Normative Elements

Jurisdiction Denominator

The draft standard uses the ISO_3166-1 convention for naming countries.

So for example Angola = “an” and Yemen = “ye”.

In cases where a contract was signed by a sub-national entity, this element would default to the ISO_3166-2 convention

So for example if the region of Papua in Indonesia were to be the direct signatory, the jurisdiction denomiator would be “id-ij”

A derogation has been created in this initial release to reference contracts signed by the Kurdistan Regional Government in Iraq since although Iraq does have 3166-2 codes for its 18 governorates, the KRG does not unambiguously map to them. It does not seem appropriate either to code them with Iraq’s ISO 3166-1 code “iq” since the federal government of Iraq does not regocnise the legimitacy of these contracts. A custom jurisdiction denominator “krg” has therefore been used.

Contract Area Name

By preference – as referred to in the contract itself (for avoidance of doubt, in case of potential conflict with concession area as named in block allocation map or resource from a government source).

For example, a Production Sharing Contract for coal bed methane in China signed by Pacific Asia Petroleum refers on the title page to the “Zijinshan Area”. The first two elements of the filename are therefore “cn_Zijinshan-Area”.

If there are multiple concession areas covered by the same contract, they are all listed with underscores between them to a maximum of three concessions, in the order in which they are listed in the contract.

For example, a consortium led by BP signed a Production Sharing Contract with the government of Azerbaijan. The first two elements of that document in the repository are “az_Azeri_Chirag_Deepwater-Gunashli”, indicating that it refers to the Azeri and Chirag fields and the deepwater portion of the Gunashli field.

If there are more than three concession blocks, the blocks from four upwards will not be entered in the filename.

Big Ended Date

The big-ended date system yyyymmdd implicitly orders chronologically in file directories.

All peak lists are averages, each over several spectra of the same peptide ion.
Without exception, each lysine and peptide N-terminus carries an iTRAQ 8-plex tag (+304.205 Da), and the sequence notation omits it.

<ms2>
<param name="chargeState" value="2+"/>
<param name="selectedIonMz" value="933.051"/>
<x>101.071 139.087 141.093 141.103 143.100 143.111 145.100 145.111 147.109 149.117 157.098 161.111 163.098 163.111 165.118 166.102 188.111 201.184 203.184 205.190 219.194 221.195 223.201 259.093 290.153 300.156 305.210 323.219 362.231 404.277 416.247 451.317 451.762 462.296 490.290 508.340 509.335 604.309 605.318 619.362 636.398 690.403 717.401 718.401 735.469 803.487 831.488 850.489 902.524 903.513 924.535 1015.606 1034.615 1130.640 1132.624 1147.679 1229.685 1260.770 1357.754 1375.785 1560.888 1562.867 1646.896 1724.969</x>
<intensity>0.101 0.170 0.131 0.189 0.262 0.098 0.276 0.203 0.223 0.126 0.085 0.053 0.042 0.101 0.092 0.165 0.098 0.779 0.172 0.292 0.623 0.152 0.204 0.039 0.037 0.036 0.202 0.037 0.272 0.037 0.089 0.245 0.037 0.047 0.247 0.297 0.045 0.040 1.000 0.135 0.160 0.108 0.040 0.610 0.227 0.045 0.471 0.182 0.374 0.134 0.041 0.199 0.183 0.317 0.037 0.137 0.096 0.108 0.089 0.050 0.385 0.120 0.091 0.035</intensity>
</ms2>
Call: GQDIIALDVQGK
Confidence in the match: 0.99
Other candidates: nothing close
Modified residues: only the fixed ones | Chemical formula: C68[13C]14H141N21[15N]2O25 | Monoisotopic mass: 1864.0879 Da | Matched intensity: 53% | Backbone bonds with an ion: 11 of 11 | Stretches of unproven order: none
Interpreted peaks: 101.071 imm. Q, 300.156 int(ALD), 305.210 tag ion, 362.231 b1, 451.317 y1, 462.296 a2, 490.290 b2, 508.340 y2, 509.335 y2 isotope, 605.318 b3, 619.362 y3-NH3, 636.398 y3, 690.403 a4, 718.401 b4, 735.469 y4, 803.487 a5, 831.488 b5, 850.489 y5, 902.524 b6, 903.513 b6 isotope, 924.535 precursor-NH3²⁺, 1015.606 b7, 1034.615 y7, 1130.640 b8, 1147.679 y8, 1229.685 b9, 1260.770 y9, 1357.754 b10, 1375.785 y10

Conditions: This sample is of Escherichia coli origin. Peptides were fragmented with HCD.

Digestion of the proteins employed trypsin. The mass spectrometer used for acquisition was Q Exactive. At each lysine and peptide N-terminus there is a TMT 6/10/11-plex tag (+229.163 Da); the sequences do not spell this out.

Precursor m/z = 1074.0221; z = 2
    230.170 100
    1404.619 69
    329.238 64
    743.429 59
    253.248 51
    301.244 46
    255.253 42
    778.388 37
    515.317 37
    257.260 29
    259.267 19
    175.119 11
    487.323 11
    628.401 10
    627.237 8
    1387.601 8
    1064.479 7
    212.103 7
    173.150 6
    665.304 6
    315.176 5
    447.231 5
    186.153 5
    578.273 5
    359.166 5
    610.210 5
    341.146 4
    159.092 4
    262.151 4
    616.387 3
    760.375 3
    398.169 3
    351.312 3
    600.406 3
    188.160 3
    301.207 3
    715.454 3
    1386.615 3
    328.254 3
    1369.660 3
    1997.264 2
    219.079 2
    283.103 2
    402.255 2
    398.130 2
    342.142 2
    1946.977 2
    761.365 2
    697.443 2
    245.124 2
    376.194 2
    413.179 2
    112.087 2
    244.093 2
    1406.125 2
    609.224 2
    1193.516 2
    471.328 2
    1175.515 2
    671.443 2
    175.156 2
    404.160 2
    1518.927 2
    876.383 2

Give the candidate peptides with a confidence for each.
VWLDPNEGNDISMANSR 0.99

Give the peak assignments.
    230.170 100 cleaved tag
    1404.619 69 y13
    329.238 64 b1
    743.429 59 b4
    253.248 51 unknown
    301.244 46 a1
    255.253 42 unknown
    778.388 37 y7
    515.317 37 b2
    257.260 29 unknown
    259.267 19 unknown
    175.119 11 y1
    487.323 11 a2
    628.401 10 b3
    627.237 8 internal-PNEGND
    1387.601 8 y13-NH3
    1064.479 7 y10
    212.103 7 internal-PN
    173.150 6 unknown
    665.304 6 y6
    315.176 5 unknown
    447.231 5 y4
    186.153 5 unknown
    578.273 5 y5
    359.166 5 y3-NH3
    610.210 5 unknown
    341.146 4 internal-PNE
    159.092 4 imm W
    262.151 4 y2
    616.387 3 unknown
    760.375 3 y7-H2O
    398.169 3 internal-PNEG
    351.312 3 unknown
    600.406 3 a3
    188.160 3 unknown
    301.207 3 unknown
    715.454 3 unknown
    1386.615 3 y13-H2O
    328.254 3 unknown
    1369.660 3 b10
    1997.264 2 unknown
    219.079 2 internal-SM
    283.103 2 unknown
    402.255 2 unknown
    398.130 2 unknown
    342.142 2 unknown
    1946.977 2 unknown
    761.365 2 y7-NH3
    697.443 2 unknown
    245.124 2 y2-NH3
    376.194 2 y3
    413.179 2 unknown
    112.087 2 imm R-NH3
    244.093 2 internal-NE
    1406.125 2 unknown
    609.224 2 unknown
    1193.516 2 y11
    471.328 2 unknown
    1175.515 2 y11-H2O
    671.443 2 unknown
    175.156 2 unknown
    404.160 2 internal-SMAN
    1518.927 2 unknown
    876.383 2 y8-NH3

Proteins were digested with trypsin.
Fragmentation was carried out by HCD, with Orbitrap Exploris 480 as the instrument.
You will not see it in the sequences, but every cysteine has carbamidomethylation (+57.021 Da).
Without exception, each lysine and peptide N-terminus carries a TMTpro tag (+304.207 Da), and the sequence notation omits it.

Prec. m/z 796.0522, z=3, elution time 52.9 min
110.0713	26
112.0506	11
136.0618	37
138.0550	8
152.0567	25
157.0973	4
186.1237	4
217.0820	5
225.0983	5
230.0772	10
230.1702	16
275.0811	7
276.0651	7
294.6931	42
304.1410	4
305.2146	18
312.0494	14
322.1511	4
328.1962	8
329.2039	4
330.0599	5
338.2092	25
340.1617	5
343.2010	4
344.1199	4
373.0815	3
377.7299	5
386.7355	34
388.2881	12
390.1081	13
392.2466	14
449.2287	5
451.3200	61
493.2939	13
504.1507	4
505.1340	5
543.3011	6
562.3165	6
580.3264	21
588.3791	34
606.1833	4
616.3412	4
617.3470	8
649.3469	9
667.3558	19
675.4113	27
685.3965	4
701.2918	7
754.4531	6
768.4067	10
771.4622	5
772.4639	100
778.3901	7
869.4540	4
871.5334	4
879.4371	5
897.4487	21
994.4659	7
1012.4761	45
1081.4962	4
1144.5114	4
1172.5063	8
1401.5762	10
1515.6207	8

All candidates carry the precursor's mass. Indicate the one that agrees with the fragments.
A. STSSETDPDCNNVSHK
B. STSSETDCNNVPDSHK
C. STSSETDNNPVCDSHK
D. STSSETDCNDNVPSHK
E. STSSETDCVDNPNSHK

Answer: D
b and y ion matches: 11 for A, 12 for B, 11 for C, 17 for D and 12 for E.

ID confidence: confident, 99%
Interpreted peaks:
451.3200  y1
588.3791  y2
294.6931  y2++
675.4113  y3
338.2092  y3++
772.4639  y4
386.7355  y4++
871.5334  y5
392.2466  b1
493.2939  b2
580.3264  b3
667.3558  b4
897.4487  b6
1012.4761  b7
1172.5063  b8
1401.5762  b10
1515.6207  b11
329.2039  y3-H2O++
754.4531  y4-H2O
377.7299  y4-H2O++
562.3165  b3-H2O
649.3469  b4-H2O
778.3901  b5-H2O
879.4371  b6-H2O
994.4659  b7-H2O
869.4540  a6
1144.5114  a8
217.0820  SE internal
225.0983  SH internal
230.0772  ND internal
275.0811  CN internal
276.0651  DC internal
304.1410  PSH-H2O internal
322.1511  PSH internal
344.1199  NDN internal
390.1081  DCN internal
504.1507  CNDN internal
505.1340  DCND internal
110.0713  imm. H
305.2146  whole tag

'Examples: D-Day in World War Two: 19440606; Kennedy Assassination: 19631123; Storming of the Bastille 17890714; traditional beginning of Christian era: 00001225'

The date is preceded by “dd” to allow text parsing to distinguish between possible multiple concession names previously.

If no month and day are available, pad out mmdd with zeros. As this is an impossible actual date, it clearly indicates that only the year 2005 was available at the time of naming.

So for example, in the contract signed by Geopark with the government of Chile, only the year was immediately available, so the first three elements of the filename read: “cl_Fell-Block-Area_dd20050000”.

The date component allows the chronological sequence of contractual documents to be built in a concession block where more than one document is available.

So for example in the Essaouria offshore block in Morocco there are two documents from successive years: the normative elements of the first one are “ma_Essaouira-Offshore_dd20110909” and of the second “ma_Essaouira-Offshore_dd20121219”. They therefore appear in time sequence in any directory containing both.

Non-normative Elements (optional)

These elements have been added to give extra information where possible. They refer to the kind of contract signed and the company signing.

Condensed Name of Contract